Cutting Wood Safety Tips

by Mr.900
(New Jersey)

Cutting wood safety tips, Kickback. A split second is all the time it takes for a saw blade to grab hold of a wood and throw it back in the direction of the saw operator. Protect yourself from kickback situations by sawing with a splitter in place, equipped with antikickback pawls.

Stand clear of the wood path behind the saw as you are cutting. Kickback occurs when the saw blade grabs a work piece and propels it straight back toward the saw operator. Typically kickback happens because the wood binds on the outfeed (back) side of the blade, pinching the blade enough for the saw teeth to grab hold and lift the board off the saw table. A saw can eject a board in a number of cutting situations, whenever the teeth have the opportunity to grab hold of a board. However, kickbacks are most likely to happen when making rip cuts without a splitter installed on the saw. You'll have no time to react when kickback happens, which is why splitters are so essential to making safe rip cuts. More cutting wood safety tip.

Never make rip cuts with the splitter removed. Stand clear of the path of your work-piece as you are making a rip cut, to keep the board from striking your body, should kickback occur. (the part between the blade and rip fence) matches the width of the pieces you need to make. The "waste" piece will constitute the remainder of the stock you're ripping from on the other side of the blade.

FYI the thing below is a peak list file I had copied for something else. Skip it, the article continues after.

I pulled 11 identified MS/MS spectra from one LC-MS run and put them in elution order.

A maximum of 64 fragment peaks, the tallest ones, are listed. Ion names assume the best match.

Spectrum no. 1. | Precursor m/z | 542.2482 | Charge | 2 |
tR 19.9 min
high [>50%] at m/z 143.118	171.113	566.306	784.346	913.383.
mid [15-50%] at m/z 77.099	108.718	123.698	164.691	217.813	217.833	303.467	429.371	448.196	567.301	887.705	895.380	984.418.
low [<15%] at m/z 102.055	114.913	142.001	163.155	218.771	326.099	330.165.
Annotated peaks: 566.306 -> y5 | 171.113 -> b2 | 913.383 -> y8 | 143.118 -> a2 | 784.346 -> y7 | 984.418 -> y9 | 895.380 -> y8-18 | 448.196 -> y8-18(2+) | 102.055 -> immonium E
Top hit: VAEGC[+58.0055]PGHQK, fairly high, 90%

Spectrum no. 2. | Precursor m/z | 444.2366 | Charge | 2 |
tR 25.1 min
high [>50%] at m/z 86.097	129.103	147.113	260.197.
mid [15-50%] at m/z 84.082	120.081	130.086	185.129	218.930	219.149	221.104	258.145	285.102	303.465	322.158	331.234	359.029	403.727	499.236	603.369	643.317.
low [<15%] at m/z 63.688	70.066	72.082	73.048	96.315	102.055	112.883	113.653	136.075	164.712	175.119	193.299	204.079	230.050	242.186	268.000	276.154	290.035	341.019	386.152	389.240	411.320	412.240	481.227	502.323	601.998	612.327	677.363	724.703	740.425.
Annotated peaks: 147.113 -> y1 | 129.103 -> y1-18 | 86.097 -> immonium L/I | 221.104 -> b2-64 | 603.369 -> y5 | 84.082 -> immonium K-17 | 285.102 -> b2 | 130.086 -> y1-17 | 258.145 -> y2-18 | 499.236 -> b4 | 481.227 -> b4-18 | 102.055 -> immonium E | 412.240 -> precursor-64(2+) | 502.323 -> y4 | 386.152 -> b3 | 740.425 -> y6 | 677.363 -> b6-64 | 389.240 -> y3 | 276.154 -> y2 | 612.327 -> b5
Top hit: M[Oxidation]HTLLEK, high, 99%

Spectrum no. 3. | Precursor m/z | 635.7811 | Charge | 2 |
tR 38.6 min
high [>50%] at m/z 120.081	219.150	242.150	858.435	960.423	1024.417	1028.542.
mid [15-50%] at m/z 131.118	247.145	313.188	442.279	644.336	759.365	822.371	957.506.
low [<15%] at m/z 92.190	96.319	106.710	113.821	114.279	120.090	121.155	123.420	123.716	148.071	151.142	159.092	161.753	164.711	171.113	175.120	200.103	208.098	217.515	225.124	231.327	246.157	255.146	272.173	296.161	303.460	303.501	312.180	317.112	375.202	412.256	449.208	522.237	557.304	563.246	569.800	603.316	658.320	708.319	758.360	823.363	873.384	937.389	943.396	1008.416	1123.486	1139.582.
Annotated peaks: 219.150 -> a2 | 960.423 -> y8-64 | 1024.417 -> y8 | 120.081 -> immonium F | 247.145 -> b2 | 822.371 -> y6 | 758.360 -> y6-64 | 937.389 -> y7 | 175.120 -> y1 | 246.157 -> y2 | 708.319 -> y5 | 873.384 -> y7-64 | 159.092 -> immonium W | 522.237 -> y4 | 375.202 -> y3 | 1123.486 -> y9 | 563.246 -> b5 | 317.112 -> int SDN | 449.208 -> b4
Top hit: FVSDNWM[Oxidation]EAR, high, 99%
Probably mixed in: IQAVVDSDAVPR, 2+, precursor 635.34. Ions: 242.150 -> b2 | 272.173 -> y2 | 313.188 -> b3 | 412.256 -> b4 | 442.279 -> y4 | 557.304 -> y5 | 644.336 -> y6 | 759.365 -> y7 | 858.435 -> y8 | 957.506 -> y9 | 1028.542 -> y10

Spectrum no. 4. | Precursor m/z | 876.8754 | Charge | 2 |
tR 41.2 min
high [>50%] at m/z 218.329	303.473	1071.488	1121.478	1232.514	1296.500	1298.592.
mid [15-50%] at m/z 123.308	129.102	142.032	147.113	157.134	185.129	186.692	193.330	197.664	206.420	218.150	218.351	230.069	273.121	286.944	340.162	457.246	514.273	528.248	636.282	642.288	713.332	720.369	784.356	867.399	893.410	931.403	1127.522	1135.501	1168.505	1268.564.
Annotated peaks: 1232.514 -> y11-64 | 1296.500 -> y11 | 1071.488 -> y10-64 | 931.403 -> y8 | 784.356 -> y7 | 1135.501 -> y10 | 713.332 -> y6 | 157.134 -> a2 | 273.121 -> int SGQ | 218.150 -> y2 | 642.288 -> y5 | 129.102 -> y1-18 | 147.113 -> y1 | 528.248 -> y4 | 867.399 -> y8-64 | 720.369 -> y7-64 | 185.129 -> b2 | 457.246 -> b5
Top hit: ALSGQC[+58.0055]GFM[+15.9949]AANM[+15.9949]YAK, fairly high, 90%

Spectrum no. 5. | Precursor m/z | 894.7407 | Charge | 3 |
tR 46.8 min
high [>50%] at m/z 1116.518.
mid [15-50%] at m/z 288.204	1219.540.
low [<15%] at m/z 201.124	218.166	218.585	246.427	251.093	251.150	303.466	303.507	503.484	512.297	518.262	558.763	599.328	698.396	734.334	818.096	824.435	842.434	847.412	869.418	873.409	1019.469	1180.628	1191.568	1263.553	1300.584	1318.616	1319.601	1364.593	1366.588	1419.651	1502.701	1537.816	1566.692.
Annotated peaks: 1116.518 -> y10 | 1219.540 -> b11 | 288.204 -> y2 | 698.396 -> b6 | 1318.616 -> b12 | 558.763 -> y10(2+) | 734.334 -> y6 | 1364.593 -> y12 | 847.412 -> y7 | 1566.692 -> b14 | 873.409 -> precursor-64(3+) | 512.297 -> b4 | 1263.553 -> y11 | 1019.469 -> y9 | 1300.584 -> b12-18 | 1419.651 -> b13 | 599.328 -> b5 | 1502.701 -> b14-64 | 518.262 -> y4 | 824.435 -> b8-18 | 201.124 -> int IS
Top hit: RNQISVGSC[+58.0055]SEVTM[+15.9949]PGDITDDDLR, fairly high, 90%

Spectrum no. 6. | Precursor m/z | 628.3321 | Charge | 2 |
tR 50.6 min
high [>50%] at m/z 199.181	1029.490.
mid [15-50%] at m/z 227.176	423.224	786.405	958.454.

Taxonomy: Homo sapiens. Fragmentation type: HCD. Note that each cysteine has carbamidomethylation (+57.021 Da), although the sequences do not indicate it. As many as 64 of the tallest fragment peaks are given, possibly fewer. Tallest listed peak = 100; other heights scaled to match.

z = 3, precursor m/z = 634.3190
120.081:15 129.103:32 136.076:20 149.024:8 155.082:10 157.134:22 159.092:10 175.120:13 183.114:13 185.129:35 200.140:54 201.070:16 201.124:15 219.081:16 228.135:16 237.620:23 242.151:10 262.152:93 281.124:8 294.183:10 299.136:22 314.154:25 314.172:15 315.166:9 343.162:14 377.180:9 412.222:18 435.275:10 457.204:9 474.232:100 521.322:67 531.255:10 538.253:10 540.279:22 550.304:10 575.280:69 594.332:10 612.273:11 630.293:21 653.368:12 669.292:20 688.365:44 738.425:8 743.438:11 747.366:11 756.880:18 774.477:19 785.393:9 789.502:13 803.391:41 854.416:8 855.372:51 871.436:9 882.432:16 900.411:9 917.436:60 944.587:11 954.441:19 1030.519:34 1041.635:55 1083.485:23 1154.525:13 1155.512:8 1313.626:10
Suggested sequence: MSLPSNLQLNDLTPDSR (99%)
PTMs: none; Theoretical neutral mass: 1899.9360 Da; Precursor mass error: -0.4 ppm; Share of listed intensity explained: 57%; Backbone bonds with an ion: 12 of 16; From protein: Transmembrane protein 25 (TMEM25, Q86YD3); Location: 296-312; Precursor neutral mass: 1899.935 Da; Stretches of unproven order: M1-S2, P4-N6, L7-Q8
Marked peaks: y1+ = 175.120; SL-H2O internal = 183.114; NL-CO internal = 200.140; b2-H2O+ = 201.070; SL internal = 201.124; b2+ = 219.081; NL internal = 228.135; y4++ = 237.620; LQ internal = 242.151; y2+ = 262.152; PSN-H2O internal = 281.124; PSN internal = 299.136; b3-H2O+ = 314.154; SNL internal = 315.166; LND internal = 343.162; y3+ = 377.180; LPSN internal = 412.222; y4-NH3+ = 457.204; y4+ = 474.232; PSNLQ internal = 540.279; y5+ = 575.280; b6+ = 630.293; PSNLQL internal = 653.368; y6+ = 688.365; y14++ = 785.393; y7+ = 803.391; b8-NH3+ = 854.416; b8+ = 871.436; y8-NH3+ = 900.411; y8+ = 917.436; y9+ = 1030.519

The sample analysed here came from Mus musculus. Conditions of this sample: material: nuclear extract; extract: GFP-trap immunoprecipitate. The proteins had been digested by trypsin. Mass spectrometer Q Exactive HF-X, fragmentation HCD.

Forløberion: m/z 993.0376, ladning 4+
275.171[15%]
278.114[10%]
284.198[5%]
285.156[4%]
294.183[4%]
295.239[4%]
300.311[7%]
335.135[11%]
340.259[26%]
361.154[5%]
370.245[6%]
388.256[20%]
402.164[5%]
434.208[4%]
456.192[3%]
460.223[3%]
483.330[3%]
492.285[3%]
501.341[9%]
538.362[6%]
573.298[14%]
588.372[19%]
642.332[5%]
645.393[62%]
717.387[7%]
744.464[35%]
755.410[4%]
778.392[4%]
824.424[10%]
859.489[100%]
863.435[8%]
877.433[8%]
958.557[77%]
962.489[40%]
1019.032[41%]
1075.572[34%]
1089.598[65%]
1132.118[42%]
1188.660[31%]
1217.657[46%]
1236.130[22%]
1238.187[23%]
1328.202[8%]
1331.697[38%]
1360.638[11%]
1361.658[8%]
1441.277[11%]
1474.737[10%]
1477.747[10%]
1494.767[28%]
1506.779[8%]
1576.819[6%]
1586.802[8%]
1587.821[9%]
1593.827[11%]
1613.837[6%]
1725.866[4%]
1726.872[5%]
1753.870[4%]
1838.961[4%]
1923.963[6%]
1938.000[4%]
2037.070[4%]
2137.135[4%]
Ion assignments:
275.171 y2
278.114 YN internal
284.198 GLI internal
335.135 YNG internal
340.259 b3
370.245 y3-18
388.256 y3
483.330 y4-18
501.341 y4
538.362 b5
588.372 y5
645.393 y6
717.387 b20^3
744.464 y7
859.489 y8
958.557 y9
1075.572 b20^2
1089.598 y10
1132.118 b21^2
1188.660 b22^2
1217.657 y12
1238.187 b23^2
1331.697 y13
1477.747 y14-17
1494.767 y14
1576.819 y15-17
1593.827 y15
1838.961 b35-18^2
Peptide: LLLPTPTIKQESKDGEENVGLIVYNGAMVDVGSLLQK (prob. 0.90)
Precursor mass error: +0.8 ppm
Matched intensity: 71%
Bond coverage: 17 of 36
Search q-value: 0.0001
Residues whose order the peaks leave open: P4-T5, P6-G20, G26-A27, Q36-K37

Use a narrow push stick to guide work pieces through the blade (See bottom left photo, previous page). The procedure changes if your strips are so narrow that the space between the rip fence and the blade guard doesn't leave enough room for the width of a narrow push stick. In these cases, narrow rip cuts are still possible, but you'll have to build a simple jig with a notched cutout that matches the width of the strips you need (See bottom right photo, previous page).

The width of the jig isn't important, so long as ills wide enough to give you room between the fence and the blade to safely negotiate your hand or a push stick. To set up the cuts, rest the jig against the rip fence so the notched side faces the blade, and adjust the rip fence until the blade touches the outside edge of the jig's notch.

The blade will cut flush against the notch without cutting it oft. Set your work piece in the notch and make your rip cuts, supporting the outside corner of the work piece closer to you with your left hand or a push stick. As the work piece narrows, use a push stick in your left hand to keep your hand a safe distance from the blade. Thanks for reading this page on Cutting Wood Safety Tips.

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